The RBA does not have the power of the FED with it’s reserve currency so I only see this as a fleeting dabble by them, but who can say with the EU going down the tubes. I’s love to see a floating asset valuation of the EU CB’s balance sheets; what is all that paper worth now?

    • MineBot, even you can’t be happy to see ore prices falling and the AUD rising. Unless you buy the volumes-offsetting-price-falls fairy tale, I can’t see how this has a happy ending for your masters. Its time to stop the AUD cheerleading!

      I know you’ll have received new instructions when you stop telling us how fabulously cheap our petrol is.

  3. Apart from the yield factor, is this also a reason for bank shares rising almost back to pre GFC levels? as their market value of their fixed interest book is increasing in value.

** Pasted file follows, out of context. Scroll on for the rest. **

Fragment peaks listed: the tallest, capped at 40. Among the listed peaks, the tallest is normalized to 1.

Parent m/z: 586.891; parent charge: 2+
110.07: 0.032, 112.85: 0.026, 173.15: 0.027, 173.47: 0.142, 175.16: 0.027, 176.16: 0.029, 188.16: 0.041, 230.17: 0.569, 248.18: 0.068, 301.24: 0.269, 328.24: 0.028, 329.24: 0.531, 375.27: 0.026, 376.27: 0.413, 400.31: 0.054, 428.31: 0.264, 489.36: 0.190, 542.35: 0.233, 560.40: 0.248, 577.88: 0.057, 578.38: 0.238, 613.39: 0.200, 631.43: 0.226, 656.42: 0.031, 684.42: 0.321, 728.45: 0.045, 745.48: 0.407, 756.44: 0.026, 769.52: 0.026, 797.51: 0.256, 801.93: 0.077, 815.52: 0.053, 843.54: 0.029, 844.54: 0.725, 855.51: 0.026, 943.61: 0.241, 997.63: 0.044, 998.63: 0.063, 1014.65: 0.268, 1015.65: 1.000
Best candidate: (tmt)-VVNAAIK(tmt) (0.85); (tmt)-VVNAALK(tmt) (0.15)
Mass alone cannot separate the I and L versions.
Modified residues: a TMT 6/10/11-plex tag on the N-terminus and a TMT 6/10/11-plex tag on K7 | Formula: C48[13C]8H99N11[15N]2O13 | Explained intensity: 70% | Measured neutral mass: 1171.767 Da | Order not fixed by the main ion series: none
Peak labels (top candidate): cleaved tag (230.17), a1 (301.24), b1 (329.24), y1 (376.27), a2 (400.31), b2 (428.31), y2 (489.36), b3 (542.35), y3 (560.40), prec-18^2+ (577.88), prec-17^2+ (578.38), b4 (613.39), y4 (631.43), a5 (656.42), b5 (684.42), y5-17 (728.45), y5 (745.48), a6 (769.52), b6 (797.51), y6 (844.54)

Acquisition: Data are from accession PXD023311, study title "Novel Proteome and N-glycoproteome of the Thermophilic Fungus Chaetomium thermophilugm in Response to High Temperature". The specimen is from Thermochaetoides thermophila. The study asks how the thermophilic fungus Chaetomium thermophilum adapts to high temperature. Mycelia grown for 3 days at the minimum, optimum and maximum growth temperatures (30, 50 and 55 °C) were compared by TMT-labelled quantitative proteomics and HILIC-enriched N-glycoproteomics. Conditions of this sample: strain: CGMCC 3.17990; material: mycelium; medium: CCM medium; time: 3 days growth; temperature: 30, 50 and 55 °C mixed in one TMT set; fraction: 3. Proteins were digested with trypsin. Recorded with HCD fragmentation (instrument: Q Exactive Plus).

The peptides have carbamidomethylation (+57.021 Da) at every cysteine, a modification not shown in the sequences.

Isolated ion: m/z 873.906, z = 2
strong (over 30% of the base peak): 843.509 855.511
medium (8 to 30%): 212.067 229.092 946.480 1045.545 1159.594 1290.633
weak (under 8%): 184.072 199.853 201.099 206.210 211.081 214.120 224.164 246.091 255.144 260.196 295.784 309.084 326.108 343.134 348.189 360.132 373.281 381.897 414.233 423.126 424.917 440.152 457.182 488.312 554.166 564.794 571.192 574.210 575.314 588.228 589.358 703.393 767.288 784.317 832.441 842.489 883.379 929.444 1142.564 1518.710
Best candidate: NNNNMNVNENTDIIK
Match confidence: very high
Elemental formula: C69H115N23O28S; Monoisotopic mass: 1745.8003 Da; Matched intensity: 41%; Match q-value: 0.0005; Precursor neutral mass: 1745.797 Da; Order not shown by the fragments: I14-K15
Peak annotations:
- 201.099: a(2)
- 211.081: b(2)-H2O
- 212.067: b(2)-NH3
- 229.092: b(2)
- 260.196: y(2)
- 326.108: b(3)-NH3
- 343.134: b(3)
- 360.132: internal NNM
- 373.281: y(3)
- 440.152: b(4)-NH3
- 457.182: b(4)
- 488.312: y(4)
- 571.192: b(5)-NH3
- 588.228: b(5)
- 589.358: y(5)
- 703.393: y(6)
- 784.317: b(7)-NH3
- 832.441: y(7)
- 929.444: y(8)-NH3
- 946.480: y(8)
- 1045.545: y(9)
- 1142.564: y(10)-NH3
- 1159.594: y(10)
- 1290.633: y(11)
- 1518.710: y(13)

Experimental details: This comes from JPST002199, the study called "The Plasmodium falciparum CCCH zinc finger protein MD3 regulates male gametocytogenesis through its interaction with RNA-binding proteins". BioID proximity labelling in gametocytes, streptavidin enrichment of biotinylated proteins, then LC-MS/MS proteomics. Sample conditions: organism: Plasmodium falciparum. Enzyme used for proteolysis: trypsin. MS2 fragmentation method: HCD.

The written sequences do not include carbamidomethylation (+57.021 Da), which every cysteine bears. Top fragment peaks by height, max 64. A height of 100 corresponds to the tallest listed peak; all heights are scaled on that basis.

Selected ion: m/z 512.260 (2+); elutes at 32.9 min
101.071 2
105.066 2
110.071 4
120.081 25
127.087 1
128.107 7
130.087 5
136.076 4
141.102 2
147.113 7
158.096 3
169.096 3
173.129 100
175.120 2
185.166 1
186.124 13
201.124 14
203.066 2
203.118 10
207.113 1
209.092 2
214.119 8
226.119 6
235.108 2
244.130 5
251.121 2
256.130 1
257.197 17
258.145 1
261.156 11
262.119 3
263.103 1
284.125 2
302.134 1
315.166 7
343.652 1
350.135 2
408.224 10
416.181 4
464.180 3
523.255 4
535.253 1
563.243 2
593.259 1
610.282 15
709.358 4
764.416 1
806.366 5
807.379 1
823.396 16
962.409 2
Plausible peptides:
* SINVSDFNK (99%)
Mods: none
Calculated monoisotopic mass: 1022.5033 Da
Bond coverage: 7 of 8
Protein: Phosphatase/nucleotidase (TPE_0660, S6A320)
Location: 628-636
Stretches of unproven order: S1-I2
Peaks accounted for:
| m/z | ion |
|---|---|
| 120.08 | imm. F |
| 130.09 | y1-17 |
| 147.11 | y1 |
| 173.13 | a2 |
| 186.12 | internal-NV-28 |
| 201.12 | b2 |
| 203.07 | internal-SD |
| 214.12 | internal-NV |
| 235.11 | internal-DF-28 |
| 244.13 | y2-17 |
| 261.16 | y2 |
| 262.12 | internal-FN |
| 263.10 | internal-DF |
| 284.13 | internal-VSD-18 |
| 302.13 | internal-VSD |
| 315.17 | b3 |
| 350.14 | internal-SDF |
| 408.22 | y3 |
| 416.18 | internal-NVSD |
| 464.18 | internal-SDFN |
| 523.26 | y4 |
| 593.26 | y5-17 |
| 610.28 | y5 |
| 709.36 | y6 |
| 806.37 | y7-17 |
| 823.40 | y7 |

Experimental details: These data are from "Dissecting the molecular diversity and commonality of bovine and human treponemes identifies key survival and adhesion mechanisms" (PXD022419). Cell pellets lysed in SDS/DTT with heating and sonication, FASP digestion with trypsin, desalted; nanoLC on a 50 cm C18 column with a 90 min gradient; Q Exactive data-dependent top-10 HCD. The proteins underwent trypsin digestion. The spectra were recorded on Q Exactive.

• MsSolarFelineAU

      It’s a (and inter-country) joke, lawrence…. *shakes head*

      Australians and New Zealanders have an incredible amount of affection for each other. Hell, some of us are even half-Aussie & half-Kiwi! 😉

      Bloody big phone bills! – that’s a joke lawrence…

      Also, you have just read an example of “Australian sarcasm”.

      • StanGoodvibesMEMBER

        Noodle, we started invading about 20 years ago. I think there are nearly as many Kiwi’s here as there are in NZ. And we’ve infiltrated the very upper echelons of your banking system muhuhuhhahahaha muhuhuhuhuhuhhahahahahahahahahaha